Catching Fireflies is packed with whimsical gifts, from fun stationery and jewelry to Michigan-themed trinkets like Faygo-scented candles. They also offer “Happy Boxes” full of themed goodies — the “Love You, Mom” box, for example, contains a bud vase, a pretty pen, and scratch-made cookies.
316 S. Main St.
Leconte Men’s Clothiers has been dressing Rochester’s most stylish men since 1986, with everything from suits and sportscoats to casual wear and accessories. But what really sets this store apart is the personalized shopping experience and on-site tailoring.
410 S. Main St.
If you’re a skater (or just wish you were), South Street is a must-visit. The store caters to shoppers who “embody the unconventional,” with skateboarding necessities — decks, trucks, wheels, etc. — in addition to cool apparel, Vans and Adidas shoes, beanies and more. Looking to spice up your sock game? There’s a vast selection of fun socks for men, women and kids.
315 S. Main St.
Live out your Old West fantasies at Arizona Saddlery of Rochester, where you’ll find more than 1,000 styles of cowboy and cowgirl boots, plus hats, belt buckles and lots of turquoise jewelry. There’s also equestrian gear and a large selection of Minnetonka moccasins.
314 S. Main St.
The Urban Merchant is home to a wide collection of beautiful European and vintage-inspired pieces — think sideboards, apothecary chests, tables and bar carts — that will make you feel like you walked into a chateau in the French countryside. If you’re looking for a smaller token, charming glassware, floral arrangements and vases to complete your bookshelves or tablescape are also on hand.
THINGS TO DO
600 E. University Dr.
Traveling abroad may be off the table for now, but you can get a taste of English culture at the Royal Park Hotel, which offers traditional high tea every Thursday through Saturday. Delicate sandwiches, fresh-baked scones and pastries, and of course, tea, are served in the gallery, which has floor-to-ceiling windows that overlook beautiful Paint Creek.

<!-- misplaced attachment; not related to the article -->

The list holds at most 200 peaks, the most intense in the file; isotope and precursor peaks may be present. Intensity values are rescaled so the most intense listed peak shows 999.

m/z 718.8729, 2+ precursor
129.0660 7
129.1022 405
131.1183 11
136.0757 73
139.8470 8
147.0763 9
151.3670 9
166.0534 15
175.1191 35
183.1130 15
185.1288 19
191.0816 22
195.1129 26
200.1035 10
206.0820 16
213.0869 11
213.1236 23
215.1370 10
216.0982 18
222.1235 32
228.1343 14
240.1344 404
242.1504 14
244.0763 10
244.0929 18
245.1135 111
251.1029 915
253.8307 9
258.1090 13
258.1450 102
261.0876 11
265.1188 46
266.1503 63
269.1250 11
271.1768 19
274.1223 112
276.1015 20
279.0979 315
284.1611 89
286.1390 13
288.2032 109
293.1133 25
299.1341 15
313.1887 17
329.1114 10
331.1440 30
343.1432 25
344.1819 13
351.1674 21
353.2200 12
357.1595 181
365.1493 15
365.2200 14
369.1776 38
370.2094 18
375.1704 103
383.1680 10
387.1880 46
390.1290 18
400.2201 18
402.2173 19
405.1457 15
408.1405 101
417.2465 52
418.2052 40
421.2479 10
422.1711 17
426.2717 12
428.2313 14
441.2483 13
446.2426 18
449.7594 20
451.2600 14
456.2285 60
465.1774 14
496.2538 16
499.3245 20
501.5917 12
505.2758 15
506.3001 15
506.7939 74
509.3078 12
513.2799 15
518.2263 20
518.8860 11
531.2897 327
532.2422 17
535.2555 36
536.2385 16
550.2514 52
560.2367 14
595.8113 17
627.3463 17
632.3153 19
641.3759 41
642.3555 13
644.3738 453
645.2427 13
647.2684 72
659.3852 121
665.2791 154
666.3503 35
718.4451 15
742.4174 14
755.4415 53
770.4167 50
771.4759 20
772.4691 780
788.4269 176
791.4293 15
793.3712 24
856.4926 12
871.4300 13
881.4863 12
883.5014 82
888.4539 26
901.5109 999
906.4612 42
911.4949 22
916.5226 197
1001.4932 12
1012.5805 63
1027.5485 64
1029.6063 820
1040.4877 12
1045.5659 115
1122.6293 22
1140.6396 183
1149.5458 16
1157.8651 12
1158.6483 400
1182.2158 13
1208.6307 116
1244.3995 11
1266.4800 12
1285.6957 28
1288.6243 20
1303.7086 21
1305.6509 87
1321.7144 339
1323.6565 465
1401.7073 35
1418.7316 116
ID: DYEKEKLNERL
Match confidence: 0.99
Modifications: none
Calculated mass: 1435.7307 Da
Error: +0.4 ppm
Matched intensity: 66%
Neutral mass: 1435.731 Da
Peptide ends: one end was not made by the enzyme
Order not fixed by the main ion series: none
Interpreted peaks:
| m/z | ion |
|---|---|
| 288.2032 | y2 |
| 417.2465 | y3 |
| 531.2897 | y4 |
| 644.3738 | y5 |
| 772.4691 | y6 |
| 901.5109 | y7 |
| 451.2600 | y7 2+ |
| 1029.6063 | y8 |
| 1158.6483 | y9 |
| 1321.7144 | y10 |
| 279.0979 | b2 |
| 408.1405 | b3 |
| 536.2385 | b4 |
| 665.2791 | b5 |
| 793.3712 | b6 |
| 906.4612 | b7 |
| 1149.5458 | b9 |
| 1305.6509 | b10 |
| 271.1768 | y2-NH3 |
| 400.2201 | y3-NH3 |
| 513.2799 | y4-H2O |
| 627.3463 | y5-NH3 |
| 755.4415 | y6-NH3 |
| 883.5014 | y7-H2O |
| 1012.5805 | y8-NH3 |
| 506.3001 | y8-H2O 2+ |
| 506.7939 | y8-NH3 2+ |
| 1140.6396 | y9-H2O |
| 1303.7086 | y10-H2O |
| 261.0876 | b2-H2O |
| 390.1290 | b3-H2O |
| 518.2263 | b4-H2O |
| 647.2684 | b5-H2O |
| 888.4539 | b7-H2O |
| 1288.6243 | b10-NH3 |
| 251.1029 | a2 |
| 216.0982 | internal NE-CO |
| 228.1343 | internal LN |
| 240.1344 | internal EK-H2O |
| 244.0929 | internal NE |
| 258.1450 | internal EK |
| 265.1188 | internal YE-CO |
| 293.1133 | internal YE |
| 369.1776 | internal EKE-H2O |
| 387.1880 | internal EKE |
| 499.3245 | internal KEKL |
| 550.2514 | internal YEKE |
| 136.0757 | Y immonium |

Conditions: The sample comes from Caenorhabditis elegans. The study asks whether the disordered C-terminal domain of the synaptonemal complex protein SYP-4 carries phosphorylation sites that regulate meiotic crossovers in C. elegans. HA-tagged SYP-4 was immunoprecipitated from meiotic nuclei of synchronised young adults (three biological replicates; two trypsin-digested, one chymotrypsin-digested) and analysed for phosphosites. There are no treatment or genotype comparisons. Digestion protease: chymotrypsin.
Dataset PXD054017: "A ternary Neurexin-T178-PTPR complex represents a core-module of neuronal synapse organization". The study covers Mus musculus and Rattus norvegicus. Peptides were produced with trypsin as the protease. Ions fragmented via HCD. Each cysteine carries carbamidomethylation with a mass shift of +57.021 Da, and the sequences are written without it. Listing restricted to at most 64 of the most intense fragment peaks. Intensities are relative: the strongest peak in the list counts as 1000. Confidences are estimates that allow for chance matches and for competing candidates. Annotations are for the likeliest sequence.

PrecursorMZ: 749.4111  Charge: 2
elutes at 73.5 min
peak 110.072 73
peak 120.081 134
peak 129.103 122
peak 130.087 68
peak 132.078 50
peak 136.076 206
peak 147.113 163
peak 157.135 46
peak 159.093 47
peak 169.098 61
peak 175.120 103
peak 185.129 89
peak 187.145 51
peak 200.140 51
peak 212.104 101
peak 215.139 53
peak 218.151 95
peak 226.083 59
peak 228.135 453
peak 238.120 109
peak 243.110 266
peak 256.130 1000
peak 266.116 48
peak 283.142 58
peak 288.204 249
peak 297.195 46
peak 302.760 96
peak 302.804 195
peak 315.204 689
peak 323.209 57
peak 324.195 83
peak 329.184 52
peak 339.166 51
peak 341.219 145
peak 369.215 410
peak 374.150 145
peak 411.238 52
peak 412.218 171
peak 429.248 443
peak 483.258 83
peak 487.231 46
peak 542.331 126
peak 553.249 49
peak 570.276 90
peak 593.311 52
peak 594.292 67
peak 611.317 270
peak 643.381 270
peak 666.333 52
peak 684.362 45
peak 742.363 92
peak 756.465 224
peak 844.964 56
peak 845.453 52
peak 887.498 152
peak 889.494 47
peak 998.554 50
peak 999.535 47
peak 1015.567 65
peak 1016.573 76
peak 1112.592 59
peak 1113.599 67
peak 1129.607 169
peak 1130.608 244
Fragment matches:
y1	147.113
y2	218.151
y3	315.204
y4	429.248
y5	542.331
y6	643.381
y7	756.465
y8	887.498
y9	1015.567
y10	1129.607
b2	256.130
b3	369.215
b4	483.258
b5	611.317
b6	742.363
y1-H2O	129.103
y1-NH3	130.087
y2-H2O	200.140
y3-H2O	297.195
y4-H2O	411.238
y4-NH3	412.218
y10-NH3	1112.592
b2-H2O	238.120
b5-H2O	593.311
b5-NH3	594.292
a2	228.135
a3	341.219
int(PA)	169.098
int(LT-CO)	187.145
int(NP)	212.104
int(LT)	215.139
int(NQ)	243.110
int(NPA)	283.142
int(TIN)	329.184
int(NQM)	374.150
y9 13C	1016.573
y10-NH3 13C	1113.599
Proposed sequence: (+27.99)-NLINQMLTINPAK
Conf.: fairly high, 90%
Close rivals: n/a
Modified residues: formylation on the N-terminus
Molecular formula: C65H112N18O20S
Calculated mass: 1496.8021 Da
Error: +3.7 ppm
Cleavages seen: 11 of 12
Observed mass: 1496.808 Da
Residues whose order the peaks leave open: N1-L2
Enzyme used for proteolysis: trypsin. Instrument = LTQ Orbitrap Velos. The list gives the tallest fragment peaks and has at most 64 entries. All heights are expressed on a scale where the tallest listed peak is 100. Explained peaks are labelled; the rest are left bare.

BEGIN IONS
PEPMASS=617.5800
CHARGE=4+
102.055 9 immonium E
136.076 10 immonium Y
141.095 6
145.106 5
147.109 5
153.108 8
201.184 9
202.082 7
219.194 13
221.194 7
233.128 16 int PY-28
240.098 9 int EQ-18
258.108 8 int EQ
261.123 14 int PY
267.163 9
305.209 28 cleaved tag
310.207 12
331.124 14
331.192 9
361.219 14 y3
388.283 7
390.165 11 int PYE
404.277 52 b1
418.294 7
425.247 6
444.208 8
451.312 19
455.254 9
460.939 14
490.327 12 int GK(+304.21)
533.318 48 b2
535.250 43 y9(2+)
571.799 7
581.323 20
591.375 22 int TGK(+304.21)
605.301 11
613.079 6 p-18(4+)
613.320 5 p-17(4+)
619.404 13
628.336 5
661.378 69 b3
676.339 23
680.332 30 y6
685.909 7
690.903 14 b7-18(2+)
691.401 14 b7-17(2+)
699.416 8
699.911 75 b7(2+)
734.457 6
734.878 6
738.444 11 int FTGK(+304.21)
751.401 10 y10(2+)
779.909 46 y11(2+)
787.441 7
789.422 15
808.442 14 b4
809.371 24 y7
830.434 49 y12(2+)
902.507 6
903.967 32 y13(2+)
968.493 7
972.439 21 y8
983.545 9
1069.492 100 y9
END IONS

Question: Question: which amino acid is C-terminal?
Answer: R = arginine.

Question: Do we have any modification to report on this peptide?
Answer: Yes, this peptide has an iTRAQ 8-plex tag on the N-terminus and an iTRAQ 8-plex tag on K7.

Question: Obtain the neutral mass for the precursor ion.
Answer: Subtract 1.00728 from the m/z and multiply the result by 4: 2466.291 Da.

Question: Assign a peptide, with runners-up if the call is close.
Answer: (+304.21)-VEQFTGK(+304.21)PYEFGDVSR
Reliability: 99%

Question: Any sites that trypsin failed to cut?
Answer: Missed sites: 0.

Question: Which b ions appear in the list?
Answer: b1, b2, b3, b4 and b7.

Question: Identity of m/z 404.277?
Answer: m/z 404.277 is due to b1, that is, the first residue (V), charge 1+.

Hit the great outdoors
Rochester boasts hundreds of acres of parks and miles of trails to hike, bike and explore. If you’re a runner, check out the 8.9-mile Paint Creek Trail, which winds through downtown, wooded parks, and neighborhoods. There’s also fishing at Yates Park (the Main Branch of the Clinton River below Yates Dam is home to walleye, bass, and pike); swimming and boating on the 38-acre lake at Spencer Park; and, in the winter, sledding at Borden Park. If you have little ones, hit the Dinosaur Hill Nature Preserve for classes about everything from maple sugaring to lighting a campfire.
Every September the Paint Creek Center for the Arts turns Rochester Municipal park into an artist’s haven — and one of the best fine-arts fairs in the U.S. Hun-dreds of artists showcase their work alongside live music performances, food trucks, and activity stations for kids. This year’s event runs Sept.10-12. pccart.org/festival
350 Estate Dr.
The former home of Matilda Dodge Wilson (widow of auto titan John Dodge) is a National Historic Landmark that spans 88,000 square feet and 110 rooms. See its well-preserved opulence on a guided tour, where you can marvel at the nearly 100-year-old estate’s Tiffany glass, gargoyles and hidden staircases as well as Knole Cottage, a playhouse in the woods that was built for Matilda and John’s daughter Frances in 1926. It’s also worth checking out the new Great Estate & Gardens Tour, which debuted in April.
202 E. Third St.
Running on Saturdays through October, the Downtown Rochester Farmer’s Market is a feast for your senses. Now in its 22nd season, the market is a great place to sample all sorts of Michigan-made goodies, from honey and cheese to salsa and coffee. You can also pick up produce from nearby farms, and fresh Great Lakes fish. Pro tip: Visit the Summer Dreams Farms stand in August to find the most gorgeous dahlias: the colors will blow your mind.